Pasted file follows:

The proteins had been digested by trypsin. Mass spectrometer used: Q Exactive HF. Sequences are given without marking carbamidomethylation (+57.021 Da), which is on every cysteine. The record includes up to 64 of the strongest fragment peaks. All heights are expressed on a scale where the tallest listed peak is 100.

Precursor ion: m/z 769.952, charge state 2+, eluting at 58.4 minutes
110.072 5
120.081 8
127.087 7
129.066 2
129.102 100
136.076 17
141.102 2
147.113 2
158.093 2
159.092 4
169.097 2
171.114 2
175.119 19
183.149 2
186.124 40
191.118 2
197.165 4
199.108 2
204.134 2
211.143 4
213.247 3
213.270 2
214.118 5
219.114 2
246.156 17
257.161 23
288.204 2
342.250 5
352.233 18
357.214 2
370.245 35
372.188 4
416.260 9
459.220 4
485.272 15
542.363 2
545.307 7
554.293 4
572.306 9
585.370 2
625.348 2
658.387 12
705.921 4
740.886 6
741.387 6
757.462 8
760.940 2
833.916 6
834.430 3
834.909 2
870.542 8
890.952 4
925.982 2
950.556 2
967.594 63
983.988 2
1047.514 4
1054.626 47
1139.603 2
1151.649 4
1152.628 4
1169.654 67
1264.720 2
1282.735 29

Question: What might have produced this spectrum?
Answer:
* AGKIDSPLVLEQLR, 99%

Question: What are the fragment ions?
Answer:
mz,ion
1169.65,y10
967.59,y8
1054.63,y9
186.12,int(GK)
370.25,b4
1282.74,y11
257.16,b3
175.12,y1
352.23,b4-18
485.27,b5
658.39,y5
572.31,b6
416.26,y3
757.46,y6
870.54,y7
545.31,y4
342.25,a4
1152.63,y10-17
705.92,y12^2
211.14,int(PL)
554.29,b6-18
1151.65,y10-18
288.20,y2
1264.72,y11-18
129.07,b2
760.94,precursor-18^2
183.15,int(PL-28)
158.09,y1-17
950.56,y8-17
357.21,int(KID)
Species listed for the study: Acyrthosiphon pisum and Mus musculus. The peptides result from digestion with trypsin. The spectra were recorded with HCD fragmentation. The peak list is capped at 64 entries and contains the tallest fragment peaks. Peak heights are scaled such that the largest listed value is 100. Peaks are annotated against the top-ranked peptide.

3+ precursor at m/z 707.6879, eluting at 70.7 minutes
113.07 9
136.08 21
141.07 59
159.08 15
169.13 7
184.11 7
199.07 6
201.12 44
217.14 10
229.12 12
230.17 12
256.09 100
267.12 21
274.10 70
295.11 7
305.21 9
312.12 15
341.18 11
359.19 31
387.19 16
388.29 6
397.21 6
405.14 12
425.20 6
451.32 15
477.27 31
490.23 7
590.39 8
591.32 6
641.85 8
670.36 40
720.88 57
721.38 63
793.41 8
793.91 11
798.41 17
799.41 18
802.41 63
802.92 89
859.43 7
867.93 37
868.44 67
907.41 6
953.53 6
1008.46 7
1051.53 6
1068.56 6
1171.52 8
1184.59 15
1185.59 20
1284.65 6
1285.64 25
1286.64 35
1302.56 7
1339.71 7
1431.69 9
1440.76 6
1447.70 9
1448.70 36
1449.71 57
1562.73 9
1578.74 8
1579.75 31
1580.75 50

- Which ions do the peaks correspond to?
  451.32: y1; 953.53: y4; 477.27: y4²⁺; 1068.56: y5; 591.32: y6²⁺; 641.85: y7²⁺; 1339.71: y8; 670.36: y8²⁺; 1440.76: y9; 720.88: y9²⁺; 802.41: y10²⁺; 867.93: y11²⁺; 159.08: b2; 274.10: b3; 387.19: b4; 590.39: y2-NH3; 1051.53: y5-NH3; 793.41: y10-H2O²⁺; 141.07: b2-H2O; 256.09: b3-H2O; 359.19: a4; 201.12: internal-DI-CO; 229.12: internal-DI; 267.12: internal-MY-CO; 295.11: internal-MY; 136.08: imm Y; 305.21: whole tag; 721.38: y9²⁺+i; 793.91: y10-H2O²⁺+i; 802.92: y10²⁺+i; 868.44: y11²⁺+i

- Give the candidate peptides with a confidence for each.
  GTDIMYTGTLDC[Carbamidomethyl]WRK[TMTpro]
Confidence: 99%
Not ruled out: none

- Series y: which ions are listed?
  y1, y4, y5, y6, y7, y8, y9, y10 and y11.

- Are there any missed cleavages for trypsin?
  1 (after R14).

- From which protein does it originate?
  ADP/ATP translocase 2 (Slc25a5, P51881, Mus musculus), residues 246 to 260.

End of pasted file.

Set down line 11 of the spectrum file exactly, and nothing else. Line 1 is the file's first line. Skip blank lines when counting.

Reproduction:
158.093 2